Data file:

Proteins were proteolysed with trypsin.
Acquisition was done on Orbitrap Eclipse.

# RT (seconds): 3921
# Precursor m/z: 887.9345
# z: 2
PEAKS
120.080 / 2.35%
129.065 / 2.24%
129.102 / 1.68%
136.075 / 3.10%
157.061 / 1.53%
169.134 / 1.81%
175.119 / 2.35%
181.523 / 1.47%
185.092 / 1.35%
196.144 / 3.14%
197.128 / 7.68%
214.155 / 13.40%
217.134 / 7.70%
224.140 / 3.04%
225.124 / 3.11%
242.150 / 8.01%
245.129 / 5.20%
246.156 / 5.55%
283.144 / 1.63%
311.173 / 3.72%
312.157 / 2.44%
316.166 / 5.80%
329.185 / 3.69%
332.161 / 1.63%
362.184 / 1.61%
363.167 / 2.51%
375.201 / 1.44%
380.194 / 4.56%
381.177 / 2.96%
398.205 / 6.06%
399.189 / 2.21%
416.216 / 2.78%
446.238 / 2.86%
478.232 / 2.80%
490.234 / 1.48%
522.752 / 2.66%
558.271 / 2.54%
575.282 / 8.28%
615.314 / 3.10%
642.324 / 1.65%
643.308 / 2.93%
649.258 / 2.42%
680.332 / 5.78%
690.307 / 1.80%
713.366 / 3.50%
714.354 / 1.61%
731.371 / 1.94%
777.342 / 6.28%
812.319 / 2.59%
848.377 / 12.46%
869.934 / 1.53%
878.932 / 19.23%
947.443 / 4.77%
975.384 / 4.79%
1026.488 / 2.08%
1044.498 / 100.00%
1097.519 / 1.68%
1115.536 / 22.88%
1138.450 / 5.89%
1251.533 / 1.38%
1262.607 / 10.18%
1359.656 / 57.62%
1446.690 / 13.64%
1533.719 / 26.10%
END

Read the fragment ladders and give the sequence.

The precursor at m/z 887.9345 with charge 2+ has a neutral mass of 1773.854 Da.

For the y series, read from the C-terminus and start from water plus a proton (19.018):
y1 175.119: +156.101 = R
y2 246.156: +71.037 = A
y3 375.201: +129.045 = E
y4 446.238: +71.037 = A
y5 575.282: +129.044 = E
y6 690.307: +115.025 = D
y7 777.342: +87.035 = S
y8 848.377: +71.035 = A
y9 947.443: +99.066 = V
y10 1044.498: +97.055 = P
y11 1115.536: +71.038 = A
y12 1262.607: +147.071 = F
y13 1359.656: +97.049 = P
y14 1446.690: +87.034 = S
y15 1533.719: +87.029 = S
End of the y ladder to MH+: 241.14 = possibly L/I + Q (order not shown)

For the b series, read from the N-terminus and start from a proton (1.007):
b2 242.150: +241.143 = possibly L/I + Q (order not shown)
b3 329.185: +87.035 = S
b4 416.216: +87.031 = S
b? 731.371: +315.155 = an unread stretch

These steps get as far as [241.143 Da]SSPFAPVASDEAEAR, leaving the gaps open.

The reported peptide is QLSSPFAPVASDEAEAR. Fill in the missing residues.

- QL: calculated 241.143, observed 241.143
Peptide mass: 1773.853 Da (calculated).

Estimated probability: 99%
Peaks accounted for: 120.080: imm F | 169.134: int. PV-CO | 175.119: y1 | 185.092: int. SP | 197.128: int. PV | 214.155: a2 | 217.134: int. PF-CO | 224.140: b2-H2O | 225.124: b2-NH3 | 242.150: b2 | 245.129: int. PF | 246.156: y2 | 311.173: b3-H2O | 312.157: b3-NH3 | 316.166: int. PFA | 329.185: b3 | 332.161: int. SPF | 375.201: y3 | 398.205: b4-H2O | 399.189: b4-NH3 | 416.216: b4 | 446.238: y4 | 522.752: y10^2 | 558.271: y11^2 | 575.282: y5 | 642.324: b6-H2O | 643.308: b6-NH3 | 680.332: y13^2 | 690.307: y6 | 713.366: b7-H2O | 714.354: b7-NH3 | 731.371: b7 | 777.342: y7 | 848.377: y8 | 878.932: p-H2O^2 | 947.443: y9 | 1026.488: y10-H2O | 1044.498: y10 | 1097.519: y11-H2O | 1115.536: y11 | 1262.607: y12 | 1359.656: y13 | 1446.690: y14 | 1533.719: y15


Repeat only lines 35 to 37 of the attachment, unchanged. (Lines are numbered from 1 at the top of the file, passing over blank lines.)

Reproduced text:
381.177 / 2.96%
398.205 / 6.06%
399.189 / 2.21%